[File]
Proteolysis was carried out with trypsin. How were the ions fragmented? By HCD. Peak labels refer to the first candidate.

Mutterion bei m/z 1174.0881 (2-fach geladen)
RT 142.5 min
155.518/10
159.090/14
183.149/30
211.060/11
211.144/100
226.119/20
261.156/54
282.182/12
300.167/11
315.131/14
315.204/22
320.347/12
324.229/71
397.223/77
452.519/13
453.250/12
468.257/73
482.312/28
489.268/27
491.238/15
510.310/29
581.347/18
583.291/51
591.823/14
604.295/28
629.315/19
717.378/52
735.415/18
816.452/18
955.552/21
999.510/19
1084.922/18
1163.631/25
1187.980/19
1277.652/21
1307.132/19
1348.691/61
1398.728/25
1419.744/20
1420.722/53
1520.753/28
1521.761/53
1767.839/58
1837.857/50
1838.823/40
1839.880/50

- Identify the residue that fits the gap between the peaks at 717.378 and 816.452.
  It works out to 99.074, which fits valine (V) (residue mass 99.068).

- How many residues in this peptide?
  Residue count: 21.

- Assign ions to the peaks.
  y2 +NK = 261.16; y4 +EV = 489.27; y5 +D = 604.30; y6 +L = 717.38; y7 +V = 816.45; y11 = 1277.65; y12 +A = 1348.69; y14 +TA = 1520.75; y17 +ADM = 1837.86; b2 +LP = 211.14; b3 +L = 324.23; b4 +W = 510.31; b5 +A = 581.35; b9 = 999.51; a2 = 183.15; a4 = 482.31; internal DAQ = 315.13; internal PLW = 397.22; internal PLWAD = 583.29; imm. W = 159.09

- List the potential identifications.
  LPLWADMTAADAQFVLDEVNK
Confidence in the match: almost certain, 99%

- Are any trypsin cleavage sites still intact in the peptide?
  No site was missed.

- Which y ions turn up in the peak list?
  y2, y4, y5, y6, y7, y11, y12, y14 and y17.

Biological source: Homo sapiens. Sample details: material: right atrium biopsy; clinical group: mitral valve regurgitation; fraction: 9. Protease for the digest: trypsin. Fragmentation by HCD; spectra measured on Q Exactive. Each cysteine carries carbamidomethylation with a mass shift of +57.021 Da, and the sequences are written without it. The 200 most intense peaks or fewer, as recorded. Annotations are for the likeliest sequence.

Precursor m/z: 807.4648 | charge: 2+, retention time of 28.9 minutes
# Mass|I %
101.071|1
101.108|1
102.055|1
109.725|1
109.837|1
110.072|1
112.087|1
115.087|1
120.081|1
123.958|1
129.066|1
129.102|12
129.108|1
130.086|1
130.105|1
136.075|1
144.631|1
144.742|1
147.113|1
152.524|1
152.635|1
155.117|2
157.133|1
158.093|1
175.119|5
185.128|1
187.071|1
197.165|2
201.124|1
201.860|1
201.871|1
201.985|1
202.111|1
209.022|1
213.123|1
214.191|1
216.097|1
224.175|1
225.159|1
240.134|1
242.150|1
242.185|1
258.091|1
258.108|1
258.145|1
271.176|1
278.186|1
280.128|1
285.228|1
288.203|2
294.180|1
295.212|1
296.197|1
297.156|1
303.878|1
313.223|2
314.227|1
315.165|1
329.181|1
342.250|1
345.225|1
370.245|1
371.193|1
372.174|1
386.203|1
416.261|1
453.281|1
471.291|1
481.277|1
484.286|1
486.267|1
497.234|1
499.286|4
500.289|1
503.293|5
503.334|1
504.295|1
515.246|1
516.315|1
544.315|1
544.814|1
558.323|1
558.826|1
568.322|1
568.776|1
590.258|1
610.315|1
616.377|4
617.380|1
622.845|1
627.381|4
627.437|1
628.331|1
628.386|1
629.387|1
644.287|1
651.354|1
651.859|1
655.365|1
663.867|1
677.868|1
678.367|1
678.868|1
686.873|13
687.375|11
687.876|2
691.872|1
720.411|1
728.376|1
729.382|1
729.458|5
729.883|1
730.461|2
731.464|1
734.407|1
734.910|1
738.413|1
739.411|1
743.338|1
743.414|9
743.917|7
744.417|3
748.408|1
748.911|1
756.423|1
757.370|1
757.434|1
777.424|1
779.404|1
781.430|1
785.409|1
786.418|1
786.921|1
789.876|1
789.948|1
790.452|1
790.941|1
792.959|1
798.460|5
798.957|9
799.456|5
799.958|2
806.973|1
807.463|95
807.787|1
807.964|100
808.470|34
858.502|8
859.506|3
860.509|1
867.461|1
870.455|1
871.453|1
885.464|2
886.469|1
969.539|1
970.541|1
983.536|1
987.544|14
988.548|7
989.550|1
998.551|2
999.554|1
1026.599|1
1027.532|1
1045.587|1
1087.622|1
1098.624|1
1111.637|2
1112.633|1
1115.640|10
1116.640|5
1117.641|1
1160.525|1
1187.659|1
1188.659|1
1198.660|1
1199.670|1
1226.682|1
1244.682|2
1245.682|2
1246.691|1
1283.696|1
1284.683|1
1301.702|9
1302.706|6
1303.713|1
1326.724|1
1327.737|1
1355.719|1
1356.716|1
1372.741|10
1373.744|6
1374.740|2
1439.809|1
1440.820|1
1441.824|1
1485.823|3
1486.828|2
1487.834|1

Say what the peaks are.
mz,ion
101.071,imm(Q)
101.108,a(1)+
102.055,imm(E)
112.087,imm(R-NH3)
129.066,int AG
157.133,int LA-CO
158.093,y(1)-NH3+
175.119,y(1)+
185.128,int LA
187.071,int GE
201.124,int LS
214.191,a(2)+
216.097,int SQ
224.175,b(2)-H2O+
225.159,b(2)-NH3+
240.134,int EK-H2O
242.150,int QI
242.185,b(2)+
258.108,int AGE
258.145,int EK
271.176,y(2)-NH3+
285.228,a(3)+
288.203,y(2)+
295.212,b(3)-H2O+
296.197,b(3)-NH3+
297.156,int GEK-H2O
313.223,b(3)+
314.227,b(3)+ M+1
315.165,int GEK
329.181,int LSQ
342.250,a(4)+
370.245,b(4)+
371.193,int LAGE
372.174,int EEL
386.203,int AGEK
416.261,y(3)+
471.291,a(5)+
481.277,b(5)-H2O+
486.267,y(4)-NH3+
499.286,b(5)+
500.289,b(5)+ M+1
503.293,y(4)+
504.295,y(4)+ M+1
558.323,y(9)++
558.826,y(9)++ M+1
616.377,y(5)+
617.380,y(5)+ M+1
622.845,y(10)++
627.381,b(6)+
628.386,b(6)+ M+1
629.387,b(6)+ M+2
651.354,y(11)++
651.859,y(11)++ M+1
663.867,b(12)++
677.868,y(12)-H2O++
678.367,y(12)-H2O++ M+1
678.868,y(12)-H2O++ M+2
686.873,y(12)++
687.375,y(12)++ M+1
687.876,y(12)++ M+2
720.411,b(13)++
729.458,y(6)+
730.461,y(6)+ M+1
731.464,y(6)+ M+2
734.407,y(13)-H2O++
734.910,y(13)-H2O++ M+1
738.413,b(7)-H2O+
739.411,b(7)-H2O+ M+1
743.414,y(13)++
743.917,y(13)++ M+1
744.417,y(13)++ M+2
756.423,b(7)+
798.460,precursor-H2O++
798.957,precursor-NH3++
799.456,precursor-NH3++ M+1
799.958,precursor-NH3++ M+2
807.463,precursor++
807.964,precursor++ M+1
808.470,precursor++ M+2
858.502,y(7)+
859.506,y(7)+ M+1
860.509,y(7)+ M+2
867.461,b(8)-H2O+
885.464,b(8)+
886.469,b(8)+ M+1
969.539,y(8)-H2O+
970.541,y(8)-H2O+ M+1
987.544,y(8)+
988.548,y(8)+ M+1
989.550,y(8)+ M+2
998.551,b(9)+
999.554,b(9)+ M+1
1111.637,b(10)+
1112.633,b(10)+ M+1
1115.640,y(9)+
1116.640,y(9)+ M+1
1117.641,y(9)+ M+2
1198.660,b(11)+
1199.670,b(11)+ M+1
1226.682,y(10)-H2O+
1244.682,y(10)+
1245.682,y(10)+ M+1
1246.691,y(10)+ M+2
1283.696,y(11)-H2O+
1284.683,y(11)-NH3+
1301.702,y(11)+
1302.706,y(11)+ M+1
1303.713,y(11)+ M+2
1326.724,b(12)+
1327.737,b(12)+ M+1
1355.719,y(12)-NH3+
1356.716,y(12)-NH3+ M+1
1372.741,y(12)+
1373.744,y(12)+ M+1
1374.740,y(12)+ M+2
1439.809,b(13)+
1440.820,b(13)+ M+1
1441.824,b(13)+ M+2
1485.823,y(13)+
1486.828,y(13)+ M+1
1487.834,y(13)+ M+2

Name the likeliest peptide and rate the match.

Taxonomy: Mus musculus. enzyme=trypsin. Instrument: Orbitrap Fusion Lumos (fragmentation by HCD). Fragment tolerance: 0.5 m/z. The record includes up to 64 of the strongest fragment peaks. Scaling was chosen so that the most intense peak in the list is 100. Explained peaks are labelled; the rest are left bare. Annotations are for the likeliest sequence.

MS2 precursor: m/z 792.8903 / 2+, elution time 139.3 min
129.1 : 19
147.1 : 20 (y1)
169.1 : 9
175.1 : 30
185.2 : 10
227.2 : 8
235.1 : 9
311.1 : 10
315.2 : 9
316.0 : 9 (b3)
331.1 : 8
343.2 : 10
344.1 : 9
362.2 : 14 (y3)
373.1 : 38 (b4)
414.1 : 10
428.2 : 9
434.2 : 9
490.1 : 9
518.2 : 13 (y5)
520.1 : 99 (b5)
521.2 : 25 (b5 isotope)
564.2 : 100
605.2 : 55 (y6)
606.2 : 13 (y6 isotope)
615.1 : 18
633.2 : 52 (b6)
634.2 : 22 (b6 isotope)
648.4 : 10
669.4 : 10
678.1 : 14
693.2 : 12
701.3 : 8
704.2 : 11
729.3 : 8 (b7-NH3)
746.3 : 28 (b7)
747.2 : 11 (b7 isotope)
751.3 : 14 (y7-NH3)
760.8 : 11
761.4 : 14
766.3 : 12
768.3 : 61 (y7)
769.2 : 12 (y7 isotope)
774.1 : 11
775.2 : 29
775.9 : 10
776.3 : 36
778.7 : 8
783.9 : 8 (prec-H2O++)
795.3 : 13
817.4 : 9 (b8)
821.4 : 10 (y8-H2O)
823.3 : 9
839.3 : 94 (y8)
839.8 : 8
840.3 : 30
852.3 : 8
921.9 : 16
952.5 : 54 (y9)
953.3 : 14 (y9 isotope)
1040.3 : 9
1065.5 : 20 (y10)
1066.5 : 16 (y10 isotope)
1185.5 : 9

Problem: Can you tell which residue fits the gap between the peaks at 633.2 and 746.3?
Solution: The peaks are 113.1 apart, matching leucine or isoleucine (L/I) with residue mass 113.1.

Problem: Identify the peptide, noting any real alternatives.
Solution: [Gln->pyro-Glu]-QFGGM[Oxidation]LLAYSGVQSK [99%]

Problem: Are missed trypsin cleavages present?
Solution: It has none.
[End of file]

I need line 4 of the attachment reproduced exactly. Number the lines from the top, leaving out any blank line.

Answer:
155.518/10